The Leafs gave a better account of themselves last night but in the end it was the same story as Thursday night. The Devils were intent on stifling the Leafs and with Brodeur in net it was always going to be a difficult proposition to score. Mikael Tellqvist got the surprise start as J-S Aubin was felled by a stomach bug (don't the team doctors give flu shots?) and he was solid when called upon.
Jamie Langenbrunner opened the scoring in the second period after a Leafs turnover left him alone at the top of the circle. He blasted a shot that beat Telly (he would probably want it back) on the blocker side. In the third period, Patrick Elias scored his first even strength goal of the year on what will turn out to be the oddest goal of the season. His shot ricocheted off Kubina and Bell redirected it into the net when he tried to swat it out of the air. Unfortunately, on a night when the top line of the Soviet Bloc and Frodo managed 10 shots but no goals, it was one goal too many. I think I might stop writing Game Day Thoughts since the opposition seems to fulfill my worse-case scenario even though a player like Elias hadn't scored an EV goal all year. I feel like John Candy in Delirious.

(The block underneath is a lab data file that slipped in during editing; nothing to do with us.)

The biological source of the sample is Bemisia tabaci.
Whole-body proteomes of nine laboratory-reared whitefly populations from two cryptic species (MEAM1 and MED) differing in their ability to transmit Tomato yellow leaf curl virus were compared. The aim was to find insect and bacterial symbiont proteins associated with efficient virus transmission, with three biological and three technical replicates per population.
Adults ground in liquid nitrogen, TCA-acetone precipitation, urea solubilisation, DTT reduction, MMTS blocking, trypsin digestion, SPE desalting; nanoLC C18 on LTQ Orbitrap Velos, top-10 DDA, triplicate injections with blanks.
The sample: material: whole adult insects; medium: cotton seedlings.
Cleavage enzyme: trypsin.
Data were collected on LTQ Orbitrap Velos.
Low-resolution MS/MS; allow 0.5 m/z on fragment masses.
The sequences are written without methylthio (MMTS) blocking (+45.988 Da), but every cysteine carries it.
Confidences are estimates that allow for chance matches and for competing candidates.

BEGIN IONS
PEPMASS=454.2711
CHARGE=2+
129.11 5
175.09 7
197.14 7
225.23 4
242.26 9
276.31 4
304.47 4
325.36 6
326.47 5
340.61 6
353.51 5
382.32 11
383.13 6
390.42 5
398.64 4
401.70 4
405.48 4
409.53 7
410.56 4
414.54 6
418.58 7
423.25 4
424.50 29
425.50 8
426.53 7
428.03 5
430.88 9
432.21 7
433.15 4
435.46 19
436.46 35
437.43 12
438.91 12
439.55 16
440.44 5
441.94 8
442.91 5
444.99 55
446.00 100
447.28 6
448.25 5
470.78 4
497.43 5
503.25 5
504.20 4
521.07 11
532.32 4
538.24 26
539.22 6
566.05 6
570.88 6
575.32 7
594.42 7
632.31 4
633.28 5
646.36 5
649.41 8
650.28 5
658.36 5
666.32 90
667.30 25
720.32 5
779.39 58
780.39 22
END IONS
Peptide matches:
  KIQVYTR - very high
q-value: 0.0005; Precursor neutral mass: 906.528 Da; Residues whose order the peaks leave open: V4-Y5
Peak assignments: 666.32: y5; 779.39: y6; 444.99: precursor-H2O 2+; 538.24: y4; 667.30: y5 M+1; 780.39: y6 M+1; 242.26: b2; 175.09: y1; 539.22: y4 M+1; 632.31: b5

Darcy Tucker pulled on back on a slap shot from the blueline that Brodeur absolutely wiffed on but it was all the struggling Leafs offence could muster. The last four minutes saw a flurry of action but it was all for naught as the Devils crammed every available player into the slot which made getting a shot through next to impossible.
This game also featured two instances of what I think is the dumbest penalty: slashing the stick. Jeff O'Neill and Hal Gill both got called for this infraction as they each slapped the stick out of a Devils' players hands. When I was in minor hockey this was something that made you laugh at the player that dropped the stick in the NHL apparently it's a heinous crime. What is most frustrating is that the refs are so maddeningly inconsistent. Throughout the game Devils players were slashing Leafs' forwards sticks in front of the net without a call. Also, sometimes the refs only call it if the stick breaks but not if it's knocked out of a player's hands. Basically, it is a stupid rule. A slash is to the body otherwise it's tying up the players stick and if he drops it then that should teach him to get a better grip on it. Rant over.
Monday night the Leafs face the resurgent Islanders as Raycroft returns to the net and Suglobov takes Belak's place in the lineup to try to jumpstart
The Final Word
The Devils needed him last night, playing most of the first two periods in their own end.
Rich Chere, The Star-Ledger, pinpoints the difference between the teams.
Entering the season, one of the major concerns about Toronto was its ability to find goal production from players other than Sundin. The Leafs found scoring depth for a while, with Tucker and Alexei Ponikarovsky, in particular, asserting themselves. Now, it's almost as if, with Sundin sidelined because of a torn ligament in his right elbow, those pre-season prophecies of gloom are starting to be fulfilled.
Paul Hunter, Toronto Star, showing that if you hammer a story long enough it will eventually come true, kind of.